Local Concert Preview for Chicago / Milwaukee:
July 1-11, 2009
First Appeared in The Music Box, June 2009, Volume 16, #6
Written by John Metzger
Tue June 30, 2009, 06:30 AM CDT
7/1 - Bob Dylan / Willie Nelson - Marcus Amphitheatre - Milwaukee - 7:30 p
Bob Dylan could perform in whatever towns and venues he chooses. Most artists in his position routinely would hit the largest markets, while ignoring the rest of the country. It is refreshing, then, that Dylan has begun a summer tradition of staging concerts in America’s minor league ballparks. Just days before he hits the road with Willie Nelson and John Mellencamp for this year’s trek, he and Nelson will warm up their backing bands at the Marcus Amphitheatre as part of Milwaukee’s Summerfest. This past spring, right before his European tour came to an end, Dylan revealed If You Ever Go to Houston, the first of what likely will be many songs from his latest endeavor Together through Life to find their way into his concerts. Dylan is always a potent force, of course, but when he’s armed with a fresh batch of material, he tends to be at his best. Nelson, on the other hand, likes to rely heavily on the same collection of crowd-pleasing standards from his back catalogue. Miraculously, though, he and his supporting cast manage to keep them sounding loose and fresh.
7/1 - Femi Kuti / King Sunny Ade - Ravinia - Highland Park - 7:30 p
Now that a new crop of artists is drawing worldwide attention to the African music scene, it is as good a time as any for the continent’s superstars to spend their summer on American soil. Since stepping out on his own in the mid-1980s, Femi Kuti has been fighting to reach a younger generation by making his father Fela’s legendary music more accessible. Not only has he toured with Jane’s Addiction, but he also has recorded with both Common and Mos Def. Yet, he often has seemed to be trying too hard to achieve his goals. On his latest set Day by Day, Kuti continues to bend Western styles around his Afro-Beat-inspired fare, but the results unfold far more naturally than they have in the past. On the other hand, although King Sunny Ade found his groove a long time ago, he, for a variety of reasons, rarely crafts new albums. His most recent effort Seven Degrees North is nine-years-old, and in the wake of V2’s dissolution, it has become increasingly hard to find. Fortunately, the outing recently was reissued, thus providing the impetus for Ade’s latest round of tour dates, during which he will be supported by an enormous outfit that rivals the size of The Polyphonic Spree.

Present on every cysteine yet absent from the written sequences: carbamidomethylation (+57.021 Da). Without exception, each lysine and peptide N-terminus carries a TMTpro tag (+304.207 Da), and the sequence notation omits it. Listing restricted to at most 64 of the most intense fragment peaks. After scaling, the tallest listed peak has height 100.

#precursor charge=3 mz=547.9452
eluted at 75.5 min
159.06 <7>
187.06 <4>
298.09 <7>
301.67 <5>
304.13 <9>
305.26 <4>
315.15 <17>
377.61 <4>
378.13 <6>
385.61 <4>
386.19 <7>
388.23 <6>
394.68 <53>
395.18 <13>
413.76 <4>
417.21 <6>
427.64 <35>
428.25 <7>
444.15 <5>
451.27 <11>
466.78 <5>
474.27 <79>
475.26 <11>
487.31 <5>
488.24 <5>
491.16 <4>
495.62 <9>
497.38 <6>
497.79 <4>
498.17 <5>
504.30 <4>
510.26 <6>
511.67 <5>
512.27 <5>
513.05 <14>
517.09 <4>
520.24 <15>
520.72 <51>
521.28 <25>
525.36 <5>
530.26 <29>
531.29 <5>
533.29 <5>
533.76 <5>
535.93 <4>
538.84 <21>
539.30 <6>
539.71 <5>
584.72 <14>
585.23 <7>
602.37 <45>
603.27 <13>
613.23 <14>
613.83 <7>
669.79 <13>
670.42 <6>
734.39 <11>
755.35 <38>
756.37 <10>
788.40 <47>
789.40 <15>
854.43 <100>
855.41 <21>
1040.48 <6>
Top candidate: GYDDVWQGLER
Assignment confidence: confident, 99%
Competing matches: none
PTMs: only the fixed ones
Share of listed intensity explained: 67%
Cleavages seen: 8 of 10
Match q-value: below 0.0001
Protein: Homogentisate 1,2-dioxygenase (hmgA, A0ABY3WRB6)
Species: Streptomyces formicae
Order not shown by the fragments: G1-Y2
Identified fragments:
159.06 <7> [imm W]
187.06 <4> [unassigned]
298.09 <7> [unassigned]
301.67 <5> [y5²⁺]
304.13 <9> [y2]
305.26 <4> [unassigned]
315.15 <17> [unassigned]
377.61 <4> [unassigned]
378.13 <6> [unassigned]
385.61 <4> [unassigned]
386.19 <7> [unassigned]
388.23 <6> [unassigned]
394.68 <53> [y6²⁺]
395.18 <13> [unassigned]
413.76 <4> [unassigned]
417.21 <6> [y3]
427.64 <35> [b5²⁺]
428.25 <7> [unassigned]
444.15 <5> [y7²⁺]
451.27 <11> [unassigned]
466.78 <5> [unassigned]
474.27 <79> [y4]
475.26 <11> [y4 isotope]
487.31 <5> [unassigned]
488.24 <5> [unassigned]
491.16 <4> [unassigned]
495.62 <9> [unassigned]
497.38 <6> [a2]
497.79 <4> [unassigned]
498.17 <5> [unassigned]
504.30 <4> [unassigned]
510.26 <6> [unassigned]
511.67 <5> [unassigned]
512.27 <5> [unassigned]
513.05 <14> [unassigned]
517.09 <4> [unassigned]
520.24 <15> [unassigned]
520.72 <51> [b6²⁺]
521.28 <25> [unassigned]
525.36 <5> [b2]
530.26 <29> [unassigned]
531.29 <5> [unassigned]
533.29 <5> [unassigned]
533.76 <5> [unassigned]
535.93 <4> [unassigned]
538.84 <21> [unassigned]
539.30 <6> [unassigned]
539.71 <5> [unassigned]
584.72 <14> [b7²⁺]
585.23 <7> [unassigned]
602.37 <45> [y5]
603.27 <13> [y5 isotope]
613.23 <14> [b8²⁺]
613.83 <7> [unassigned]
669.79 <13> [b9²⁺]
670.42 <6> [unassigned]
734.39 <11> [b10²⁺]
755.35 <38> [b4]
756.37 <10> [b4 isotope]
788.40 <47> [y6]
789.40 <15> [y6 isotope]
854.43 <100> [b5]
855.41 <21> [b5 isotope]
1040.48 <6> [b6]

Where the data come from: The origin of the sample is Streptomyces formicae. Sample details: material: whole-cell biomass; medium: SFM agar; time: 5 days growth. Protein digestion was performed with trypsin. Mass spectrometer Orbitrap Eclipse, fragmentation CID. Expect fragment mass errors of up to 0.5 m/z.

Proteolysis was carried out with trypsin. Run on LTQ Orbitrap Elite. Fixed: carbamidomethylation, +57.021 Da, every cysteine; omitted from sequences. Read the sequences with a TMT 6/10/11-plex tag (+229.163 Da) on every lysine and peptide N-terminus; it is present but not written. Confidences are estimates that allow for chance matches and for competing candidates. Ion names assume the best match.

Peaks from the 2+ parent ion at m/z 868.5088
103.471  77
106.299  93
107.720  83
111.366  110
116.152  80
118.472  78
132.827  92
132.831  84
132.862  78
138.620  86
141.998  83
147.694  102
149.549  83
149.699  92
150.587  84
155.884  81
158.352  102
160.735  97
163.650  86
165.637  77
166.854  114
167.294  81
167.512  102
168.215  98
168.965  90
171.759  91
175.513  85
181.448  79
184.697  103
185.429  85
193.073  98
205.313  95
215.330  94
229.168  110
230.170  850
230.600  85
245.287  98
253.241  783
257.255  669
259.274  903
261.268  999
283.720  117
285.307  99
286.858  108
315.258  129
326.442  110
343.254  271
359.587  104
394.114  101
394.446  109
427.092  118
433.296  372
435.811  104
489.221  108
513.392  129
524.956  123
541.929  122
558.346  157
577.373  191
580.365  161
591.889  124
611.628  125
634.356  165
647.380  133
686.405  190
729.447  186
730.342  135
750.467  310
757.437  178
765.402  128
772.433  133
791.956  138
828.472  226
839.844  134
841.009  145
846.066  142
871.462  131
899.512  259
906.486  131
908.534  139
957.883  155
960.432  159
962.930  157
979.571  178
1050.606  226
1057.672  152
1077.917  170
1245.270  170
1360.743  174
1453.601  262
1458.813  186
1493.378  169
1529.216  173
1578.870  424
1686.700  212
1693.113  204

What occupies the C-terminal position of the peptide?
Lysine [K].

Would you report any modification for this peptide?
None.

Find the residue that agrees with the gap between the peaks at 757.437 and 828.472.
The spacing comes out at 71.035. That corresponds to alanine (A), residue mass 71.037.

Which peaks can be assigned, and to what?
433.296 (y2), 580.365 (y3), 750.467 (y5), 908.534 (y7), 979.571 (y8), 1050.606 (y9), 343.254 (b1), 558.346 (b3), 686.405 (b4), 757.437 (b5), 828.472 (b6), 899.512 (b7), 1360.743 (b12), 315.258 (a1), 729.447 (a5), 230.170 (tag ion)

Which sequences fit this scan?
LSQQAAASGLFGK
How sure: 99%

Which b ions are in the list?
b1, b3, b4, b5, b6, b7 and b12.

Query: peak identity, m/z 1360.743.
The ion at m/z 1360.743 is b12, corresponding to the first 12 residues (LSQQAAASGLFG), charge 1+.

7/4 - Buddy Guy / Guster / Booker T. and the DBTs - Taste of Chicago - 3:00 p
WXRT has a long tradition of assembling a blockbuster line-up for Taste of Chicago’s free 4th of July concert. This year is no exception. The intriguing three-act event will feature veteran blues man Buddy Guy, alt-pop outfit Guster, and Stax legend Booker T. Jones, who will be accompanied by Drive-By Truckers. With his latest set Skin Deep, Guy extended his string of inspired recordings, which arguably are among the finest outings of his career. Though the effort is littered with special guests, Guy undeniably is its star. Once again, his sharp-edged guitar solos evoke the danger of the urban jungle from which they emerged. Drive-By Truckers also can pack quite a punch, and in a reprise of the role it played in crafting Booker T.’s new outing Potato Hole, the group likely will find ways of further enlivening his material. Considering the shimmering melodies of its most recent affair Ganging Up on the Sun, Guster’s presence on this bill might seem odd, but the contrasting textures provided by the quartet ultimately will bolster the entirety of the day’s festivities.
7/10 - Fountains of Wayne - Park West - Chicago - 7:30 p
7/11 - Fountains of Wayne - Turner Hall - Milwaukee - 8:00 p
Most of the best moments on Fountains of Wayne’s latest outing No Better Place: Live in Chicago occur during the set’s bonus material. Setting up shop for an acoustic performance, the band purposefully charts its musical growth by placing a direct emphasis upon its lyrics, melodies, and newfound maturity. Whether this approach will have the same effect over the course of an entire concert — one that mixes sharply written songs from Traffic and Weather with a batch of inferior selections from the group’s earlier endeavors — remains to be seen. At the very least, the show’s format will give Fountains of Wayne a unique opportunity to reinvent and revitalize its back catalogue. Even better, the outfit is unveiling freshly penned material from an album it hopes to complete in the not-too-distant future.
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